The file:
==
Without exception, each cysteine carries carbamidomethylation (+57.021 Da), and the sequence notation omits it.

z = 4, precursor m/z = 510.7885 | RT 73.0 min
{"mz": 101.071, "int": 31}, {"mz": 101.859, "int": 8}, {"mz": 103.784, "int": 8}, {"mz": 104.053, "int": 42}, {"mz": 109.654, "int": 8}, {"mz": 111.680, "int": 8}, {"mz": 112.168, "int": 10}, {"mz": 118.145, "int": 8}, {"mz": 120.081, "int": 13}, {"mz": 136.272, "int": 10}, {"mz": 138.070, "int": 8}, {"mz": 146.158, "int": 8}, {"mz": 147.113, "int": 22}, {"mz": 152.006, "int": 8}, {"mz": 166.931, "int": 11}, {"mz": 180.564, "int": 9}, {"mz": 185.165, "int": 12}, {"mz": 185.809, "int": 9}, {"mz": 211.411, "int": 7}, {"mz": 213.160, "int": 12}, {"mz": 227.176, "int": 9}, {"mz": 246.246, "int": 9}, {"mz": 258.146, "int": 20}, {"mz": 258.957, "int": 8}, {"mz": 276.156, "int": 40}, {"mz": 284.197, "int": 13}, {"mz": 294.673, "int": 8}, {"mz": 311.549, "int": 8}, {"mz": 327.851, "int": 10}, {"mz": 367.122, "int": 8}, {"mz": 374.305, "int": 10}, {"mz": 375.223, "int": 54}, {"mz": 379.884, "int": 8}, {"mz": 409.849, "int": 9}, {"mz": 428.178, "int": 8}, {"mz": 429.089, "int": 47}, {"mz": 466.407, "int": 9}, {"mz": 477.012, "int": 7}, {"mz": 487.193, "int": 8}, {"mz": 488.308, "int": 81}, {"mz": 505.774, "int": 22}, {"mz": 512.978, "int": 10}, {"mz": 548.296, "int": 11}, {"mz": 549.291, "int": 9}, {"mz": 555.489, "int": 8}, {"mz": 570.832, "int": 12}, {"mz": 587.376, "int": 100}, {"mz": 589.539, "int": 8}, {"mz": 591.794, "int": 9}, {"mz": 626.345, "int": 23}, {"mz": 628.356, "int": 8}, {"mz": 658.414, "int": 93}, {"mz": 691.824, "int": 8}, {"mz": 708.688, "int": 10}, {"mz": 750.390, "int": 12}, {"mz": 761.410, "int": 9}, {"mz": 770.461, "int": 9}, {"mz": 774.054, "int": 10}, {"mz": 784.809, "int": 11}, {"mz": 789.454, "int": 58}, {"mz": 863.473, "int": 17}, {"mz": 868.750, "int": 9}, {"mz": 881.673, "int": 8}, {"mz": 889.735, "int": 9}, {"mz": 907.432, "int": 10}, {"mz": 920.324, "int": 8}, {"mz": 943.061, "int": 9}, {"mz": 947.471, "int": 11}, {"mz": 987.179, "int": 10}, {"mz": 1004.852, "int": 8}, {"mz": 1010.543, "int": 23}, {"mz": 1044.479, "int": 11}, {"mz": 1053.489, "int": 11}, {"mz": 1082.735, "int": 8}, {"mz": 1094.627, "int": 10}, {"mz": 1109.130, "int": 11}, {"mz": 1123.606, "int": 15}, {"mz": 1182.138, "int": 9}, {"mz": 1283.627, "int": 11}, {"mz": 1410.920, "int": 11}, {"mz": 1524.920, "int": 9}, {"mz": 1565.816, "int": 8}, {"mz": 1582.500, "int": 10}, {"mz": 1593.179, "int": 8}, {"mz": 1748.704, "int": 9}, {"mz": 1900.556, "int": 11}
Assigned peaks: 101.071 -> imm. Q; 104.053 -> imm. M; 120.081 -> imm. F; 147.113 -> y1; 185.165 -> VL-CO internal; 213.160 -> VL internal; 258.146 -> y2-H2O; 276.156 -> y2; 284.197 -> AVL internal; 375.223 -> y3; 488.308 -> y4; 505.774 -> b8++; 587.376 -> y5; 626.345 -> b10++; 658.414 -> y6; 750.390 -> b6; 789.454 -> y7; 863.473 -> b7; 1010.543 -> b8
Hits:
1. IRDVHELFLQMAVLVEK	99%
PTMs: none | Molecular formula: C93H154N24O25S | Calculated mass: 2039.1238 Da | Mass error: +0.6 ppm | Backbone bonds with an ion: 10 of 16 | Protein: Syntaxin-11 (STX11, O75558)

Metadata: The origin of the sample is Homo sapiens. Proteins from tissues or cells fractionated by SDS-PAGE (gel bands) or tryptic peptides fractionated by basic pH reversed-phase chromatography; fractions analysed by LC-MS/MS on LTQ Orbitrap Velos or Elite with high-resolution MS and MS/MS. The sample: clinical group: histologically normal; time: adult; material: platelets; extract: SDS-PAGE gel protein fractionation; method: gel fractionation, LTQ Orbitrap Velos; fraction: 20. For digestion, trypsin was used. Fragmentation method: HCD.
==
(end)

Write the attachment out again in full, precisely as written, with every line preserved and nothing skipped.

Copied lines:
Without exception, each cysteine carries carbamidomethylation (+57.021 Da), and the sequence notation omits it.

z = 4, precursor m/z = 510.7885 | RT 73.0 min
{"mz": 101.071, "int": 31}, {"mz": 101.859, "int": 8}, {"mz": 103.784, "int": 8}, {"mz": 104.053, "int": 42}, {"mz": 109.654, "int": 8}, {"mz": 111.680, "int": 8}, {"mz": 112.168, "int": 10}, {"mz": 118.145, "int": 8}, {"mz": 120.081, "int": 13}, {"mz": 136.272, "int": 10}, {"mz": 138.070, "int": 8}, {"mz": 146.158, "int": 8}, {"mz": 147.113, "int": 22}, {"mz": 152.006, "int": 8}, {"mz": 166.931, "int": 11}, {"mz": 180.564, "int": 9}, {"mz": 185.165, "int": 12}, {"mz": 185.809, "int": 9}, {"mz": 211.411, "int": 7}, {"mz": 213.160, "int": 12}, {"mz": 227.176, "int": 9}, {"mz": 246.246, "int": 9}, {"mz": 258.146, "int": 20}, {"mz": 258.957, "int": 8}, {"mz": 276.156, "int": 40}, {"mz": 284.197, "int": 13}, {"mz": 294.673, "int": 8}, {"mz": 311.549, "int": 8}, {"mz": 327.851, "int": 10}, {"mz": 367.122, "int": 8}, {"mz": 374.305, "int": 10}, {"mz": 375.223, "int": 54}, {"mz": 379.884, "int": 8}, {"mz": 409.849, "int": 9}, {"mz": 428.178, "int": 8}, {"mz": 429.089, "int": 47}, {"mz": 466.407, "int": 9}, {"mz": 477.012, "int": 7}, {"mz": 487.193, "int": 8}, {"mz": 488.308, "int": 81}, {"mz": 505.774, "int": 22}, {"mz": 512.978, "int": 10}, {"mz": 548.296, "int": 11}, {"mz": 549.291, "int": 9}, {"mz": 555.489, "int": 8}, {"mz": 570.832, "int": 12}, {"mz": 587.376, "int": 100}, {"mz": 589.539, "int": 8}, {"mz": 591.794, "int": 9}, {"mz": 626.345, "int": 23}, {"mz": 628.356, "int": 8}, {"mz": 658.414, "int": 93}, {"mz": 691.824, "int": 8}, {"mz": 708.688, "int": 10}, {"mz": 750.390, "int": 12}, {"mz": 761.410, "int": 9}, {"mz": 770.461, "int": 9}, {"mz": 774.054, "int": 10}, {"mz": 784.809, "int": 11}, {"mz": 789.454, "int": 58}, {"mz": 863.473, "int": 17}, {"mz": 868.750, "int": 9}, {"mz": 881.673, "int": 8}, {"mz": 889.735, "int": 9}, {"mz": 907.432, "int": 10}, {"mz": 920.324, "int": 8}, {"mz": 943.061, "int": 9}, {"mz": 947.471, "int": 11}, {"mz": 987.179, "int": 10}, {"mz": 1004.852, "int": 8}, {"mz": 1010.543, "int": 23}, {"mz": 1044.479, "int": 11}, {"mz": 1053.489, "int": 11}, {"mz": 1082.735, "int": 8}, {"mz": 1094.627, "int": 10}, {"mz": 1109.130, "int": 11}, {"mz": 1123.606, "int": 15}, {"mz": 1182.138, "int": 9}, {"mz": 1283.627, "int": 11}, {"mz": 1410.920, "int": 11}, {"mz": 1524.920, "int": 9}, {"mz": 1565.816, "int": 8}, {"mz": 1582.500, "int": 10}, {"mz": 1593.179, "int": 8}, {"mz": 1748.704, "int": 9}, {"mz": 1900.556, "int": 11}
Assigned peaks: 101.071 -> imm. Q; 104.053 -> imm. M; 120.081 -> imm. F; 147.113 -> y1; 185.165 -> VL-CO internal; 213.160 -> VL internal; 258.146 -> y2-H2O; 276.156 -> y2; 284.197 -> AVL internal; 375.223 -> y3; 488.308 -> y4; 505.774 -> b8++; 587.376 -> y5; 626.345 -> b10++; 658.414 -> y6; 750.390 -> b6; 789.454 -> y7; 863.473 -> b7; 1010.543 -> b8
Hits:
1. IRDVHELFLQMAVLVEK	99%
PTMs: none | Molecular formula: C93H154N24O25S | Calculated mass: 2039.1238 Da | Mass error: +0.6 ppm | Backbone bonds with an ion: 10 of 16 | Protein: Syntaxin-11 (STX11, O75558)

Metadata: The origin of the sample is Homo sapiens. Proteins from tissues or cells fractionated by SDS-PAGE (gel bands) or tryptic peptides fractionated by basic pH reversed-phase chromatography; fractions analysed by LC-MS/MS on LTQ Orbitrap Velos or Elite with high-resolution MS and MS/MS. The sample: clinical group: histologically normal; time: adult; material: platelets; extract: SDS-PAGE gel protein fractionation; method: gel fractionation, LTQ Orbitrap Velos; fraction: 20. For digestion, trypsin was used. Fragmentation method: HCD.